Are you trying to climb the corporate ladder in the hope that you’ll achieve the financial freedom that you want? Is working hard enough? It’s time to unlock your infinite potential. Listen to your hosts, Craig Curelop and Zeona McIntyre, as they talk with Rich Fettke about manifesting what you want, taking action, and creating financial freedom. Rich is a licensed real estate broker, active investor, and co-founder of RealWealth. In this episode, he explains the secrets of financially successful people in staying focused. He also shares critical insights on the importance of seeking excellent opportunities and being determined to achieve your goals. Tune in to learn how to secure passive income, improve decision-making, and build the life you have always dreamed of.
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Seeking Out Opportunities To Create Financial Freedom With Rich Fettke
I’m here with Zeona McIntyre. How are you doing?
I am doing great. Thanks for asking. I am excited because our guest is none other than Rich Fettke. If you don’t know about Rich and Kathy, you need to look them up. Kathy does On The Market on BiggerPockets. They have like a market update show that she is on the panel of that as well as doing the Real Wealth Network. We’re going to go into what real wealth means in our show. How was the show for you, Craig?
Rich is such an inspiring person. If there’s one person that I’d want to be in 20 to 30 years, it would be Rich. He lives such a big, fulfilling life. They’re humble. They’ve got the financial stuff figured out. He’s healthy. He has a great relationship with his wife, Kathy, and kids. All the big pillars in life, he’s checked them off. At least that’s what it seems like. This is such an inspiring episode. He came back from a pretty traumatic incident and is more powerful than ever. It’s a great episode. Make sure to read to the end because he drops some bombs at the end as well.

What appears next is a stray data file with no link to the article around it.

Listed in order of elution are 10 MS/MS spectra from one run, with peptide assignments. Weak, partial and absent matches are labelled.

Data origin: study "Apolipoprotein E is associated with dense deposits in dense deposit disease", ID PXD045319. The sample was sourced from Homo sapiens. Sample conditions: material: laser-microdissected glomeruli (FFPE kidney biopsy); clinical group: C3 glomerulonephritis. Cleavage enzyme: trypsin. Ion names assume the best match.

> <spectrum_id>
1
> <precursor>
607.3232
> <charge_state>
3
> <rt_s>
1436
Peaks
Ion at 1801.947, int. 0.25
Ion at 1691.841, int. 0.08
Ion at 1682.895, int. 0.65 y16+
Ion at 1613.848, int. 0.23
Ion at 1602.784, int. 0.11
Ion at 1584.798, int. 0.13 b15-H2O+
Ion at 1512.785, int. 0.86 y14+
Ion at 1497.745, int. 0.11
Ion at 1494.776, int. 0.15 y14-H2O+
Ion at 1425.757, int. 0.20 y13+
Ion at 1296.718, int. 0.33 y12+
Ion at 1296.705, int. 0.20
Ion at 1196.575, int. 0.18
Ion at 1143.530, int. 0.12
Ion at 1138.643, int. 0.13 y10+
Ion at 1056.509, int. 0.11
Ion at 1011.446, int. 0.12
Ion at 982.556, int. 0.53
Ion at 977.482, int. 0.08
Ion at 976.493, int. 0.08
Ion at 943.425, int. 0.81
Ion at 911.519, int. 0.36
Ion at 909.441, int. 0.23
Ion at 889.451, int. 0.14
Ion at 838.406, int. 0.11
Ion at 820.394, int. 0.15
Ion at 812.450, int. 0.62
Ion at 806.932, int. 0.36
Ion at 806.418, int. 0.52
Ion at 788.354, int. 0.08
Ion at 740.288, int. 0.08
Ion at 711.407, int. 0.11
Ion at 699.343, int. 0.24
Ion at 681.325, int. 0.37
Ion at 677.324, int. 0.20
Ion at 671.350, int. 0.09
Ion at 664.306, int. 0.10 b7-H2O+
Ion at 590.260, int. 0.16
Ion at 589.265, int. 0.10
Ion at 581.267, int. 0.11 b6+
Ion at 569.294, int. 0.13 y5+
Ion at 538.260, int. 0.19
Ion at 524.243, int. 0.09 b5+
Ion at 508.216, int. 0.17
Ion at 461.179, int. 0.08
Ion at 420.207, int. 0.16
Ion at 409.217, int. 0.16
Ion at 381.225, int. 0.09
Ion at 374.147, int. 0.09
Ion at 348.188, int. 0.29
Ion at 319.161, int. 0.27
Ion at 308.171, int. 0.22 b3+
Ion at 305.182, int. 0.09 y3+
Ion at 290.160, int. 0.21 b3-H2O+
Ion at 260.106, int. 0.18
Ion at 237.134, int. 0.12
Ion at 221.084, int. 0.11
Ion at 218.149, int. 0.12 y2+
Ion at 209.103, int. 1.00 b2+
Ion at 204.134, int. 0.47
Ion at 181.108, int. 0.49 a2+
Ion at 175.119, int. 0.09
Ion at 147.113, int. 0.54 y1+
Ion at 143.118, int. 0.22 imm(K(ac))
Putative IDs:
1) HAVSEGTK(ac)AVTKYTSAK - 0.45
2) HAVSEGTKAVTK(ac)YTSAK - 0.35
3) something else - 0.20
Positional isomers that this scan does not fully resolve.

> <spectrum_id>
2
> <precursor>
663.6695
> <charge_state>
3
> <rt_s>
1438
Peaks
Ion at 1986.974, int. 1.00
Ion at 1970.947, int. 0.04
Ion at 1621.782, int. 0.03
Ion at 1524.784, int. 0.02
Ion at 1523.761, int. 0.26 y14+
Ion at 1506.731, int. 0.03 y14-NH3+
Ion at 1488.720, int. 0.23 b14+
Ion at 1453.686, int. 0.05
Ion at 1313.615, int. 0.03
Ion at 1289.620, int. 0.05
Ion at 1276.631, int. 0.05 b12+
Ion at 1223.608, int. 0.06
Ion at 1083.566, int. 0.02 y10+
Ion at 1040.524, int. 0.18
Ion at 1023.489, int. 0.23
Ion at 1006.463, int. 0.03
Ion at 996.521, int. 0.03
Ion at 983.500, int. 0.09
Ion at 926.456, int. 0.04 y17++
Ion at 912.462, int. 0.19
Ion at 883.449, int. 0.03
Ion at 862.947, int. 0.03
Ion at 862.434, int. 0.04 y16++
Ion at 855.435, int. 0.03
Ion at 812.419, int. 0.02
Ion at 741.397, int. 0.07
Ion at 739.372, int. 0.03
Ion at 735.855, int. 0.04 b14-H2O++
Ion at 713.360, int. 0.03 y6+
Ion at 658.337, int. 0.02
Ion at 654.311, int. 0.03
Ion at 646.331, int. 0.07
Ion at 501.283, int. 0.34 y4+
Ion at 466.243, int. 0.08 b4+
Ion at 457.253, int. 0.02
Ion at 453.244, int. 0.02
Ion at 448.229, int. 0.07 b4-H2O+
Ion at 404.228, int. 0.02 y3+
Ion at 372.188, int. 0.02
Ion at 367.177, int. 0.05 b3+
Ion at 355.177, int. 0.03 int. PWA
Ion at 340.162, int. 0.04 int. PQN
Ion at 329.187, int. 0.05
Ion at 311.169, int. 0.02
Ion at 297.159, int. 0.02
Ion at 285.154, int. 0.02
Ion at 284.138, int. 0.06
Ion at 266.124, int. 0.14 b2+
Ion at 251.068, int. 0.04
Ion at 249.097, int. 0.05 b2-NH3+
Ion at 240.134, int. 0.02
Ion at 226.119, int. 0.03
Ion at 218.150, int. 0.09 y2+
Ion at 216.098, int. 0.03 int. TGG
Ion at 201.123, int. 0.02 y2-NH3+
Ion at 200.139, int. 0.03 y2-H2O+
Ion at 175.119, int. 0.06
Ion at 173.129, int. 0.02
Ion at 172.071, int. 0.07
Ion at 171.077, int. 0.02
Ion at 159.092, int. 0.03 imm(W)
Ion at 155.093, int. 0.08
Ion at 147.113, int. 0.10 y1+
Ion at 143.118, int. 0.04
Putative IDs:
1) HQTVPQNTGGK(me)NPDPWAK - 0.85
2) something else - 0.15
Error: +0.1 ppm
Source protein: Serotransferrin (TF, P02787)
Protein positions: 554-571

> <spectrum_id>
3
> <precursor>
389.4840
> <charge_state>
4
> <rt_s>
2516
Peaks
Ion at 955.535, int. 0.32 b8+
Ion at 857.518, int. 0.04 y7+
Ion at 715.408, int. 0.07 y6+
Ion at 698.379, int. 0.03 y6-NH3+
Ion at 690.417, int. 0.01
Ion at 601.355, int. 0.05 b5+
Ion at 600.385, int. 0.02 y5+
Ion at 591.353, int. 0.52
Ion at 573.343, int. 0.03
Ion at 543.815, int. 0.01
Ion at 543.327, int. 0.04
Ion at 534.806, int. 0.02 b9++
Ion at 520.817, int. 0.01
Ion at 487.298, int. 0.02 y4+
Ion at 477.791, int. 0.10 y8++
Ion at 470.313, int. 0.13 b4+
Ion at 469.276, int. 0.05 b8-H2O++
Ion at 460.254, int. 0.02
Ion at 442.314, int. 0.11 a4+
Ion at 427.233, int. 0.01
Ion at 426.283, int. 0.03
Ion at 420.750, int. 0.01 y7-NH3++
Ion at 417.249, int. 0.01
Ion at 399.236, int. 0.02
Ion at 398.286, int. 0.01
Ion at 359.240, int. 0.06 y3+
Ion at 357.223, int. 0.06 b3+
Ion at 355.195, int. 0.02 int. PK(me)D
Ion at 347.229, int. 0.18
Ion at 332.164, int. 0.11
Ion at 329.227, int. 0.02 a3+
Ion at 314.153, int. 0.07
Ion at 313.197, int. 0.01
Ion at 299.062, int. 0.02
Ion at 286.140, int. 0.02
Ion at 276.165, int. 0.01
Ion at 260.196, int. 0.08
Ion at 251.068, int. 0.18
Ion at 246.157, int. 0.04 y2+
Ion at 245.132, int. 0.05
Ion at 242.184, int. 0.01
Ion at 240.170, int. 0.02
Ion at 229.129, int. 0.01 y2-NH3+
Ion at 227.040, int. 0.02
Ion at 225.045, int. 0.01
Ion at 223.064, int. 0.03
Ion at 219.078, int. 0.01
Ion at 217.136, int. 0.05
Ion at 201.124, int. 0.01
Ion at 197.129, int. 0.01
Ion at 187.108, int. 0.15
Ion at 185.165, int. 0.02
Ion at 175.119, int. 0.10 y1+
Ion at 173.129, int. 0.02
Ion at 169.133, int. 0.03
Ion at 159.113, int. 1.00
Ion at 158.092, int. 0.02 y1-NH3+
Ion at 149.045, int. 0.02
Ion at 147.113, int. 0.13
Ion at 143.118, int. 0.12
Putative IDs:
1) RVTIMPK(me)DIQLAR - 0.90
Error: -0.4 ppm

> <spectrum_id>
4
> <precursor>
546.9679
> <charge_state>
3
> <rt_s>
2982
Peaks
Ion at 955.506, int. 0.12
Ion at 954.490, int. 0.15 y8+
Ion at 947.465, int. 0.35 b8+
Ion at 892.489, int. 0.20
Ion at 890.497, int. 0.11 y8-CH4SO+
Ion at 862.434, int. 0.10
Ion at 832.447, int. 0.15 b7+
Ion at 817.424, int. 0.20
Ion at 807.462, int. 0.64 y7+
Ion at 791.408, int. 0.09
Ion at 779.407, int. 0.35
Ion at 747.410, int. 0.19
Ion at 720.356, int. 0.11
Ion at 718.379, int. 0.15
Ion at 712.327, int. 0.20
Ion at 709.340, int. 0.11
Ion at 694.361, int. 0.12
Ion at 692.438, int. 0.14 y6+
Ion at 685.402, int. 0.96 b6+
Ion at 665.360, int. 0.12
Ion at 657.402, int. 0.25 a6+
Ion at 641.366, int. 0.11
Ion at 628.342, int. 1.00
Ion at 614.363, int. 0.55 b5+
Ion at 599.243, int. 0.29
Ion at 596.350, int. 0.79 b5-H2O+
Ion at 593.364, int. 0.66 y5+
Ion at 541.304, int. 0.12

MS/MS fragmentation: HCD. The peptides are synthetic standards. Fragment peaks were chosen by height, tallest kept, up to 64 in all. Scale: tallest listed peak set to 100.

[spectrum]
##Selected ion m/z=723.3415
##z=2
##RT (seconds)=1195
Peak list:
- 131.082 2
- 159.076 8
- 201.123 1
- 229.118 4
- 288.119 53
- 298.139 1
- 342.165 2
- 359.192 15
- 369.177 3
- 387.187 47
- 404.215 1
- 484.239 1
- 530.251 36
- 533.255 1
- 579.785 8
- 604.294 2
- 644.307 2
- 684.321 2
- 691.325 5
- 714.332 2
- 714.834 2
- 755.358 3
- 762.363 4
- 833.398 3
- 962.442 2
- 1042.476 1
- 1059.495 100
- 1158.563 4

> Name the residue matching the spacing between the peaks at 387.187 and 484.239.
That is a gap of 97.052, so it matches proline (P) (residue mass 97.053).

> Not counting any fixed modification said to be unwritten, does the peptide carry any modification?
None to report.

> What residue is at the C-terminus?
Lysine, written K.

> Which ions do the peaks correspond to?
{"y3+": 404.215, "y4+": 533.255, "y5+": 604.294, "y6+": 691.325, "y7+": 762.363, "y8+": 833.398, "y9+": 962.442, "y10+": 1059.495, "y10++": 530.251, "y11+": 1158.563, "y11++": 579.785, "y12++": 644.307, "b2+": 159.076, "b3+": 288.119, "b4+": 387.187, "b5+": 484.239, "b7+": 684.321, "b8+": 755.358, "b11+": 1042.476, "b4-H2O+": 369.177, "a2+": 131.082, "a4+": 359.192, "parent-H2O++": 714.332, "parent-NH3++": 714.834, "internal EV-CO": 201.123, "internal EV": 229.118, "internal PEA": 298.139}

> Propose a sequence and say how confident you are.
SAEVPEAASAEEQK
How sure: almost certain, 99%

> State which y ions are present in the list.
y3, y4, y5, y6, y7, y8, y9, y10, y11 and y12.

Let’s bring him on.
Rich Fettke, welcome to the show. How are you doing?
I’m doing awesome. Thanks for having me. It’s good to be here.
Thanks so much for coming on. I know you’re quite experienced and we’re amazed. It’s going to be fun to share your story. Let’s take it back to where it all started and how you first heard about financial independence.
It was a dream back when I was younger. I always thought, “Someday, I’m going to be a real estate investor.” I went through one of those personal development workshops, and they say, “Write your eulogy.” In my eulogy, I wrote something about, “He was a successful real estate investor,” something like that. This is back in ’95. I did that.
There was something in me that was like, “Someday when I have enough money.” I held off. I didn’t do it. My focus was on becoming a personal and business coach. I had built up this coaching business that I started in ‘95. I was doing well. I had signed a book deal with Simon & Schuster. I was given keynotes all over the country. I thrived in coaching practice. I had a wife and two awesome daughters, and then I was diagnosed with melanoma. That was what sent us into real estate investing.
I’ll explain why because my wife, Kathy, was a stay-at-home mom. They said, “What we want you to do is get tested to make sure this melanoma hasn’t spread.” They saw four masses on my liver. After multiple tests, I met with an oncologist. He looked at me, and he said, “It looks like the melanoma spread to your liver. You probably have about six months to live.”
I was 37 years old. It rocked my world and our whole family’s world. Kathy was a stay-at-home mom. She was like, “What am I going to do to make ends meet if Rich dies? How are we going to be financially secure?” She started to seek out mentors. She started to talk to financially successful people and found out, not to our surprise probably, that most of them were real estate investors. That’s how they made and grew their wealth. She’s like, “This is what I can do. I can start investing in real estate. This is how I can provide for our family.”
Thankfully, the doctor’s diagnosis was wrong. The melanoma had not spread to my liver. It was what they call a false positive, but it was three months of not knowing, thinking that I had six months to live. That was the impetus for the catheter to push yourself, to find out how to do this. After I was healed, after a few surgeries to remove the melanoma, we started to invest together, and we lived in the San Francisco Bay Area. We did a cash-out ReFi on our property there. We went to Rockwell, Texas, North of Dallas, and we bought five investment properties. That was what got us to be landlords to realize that we could create financial security and financial freedom through real estate.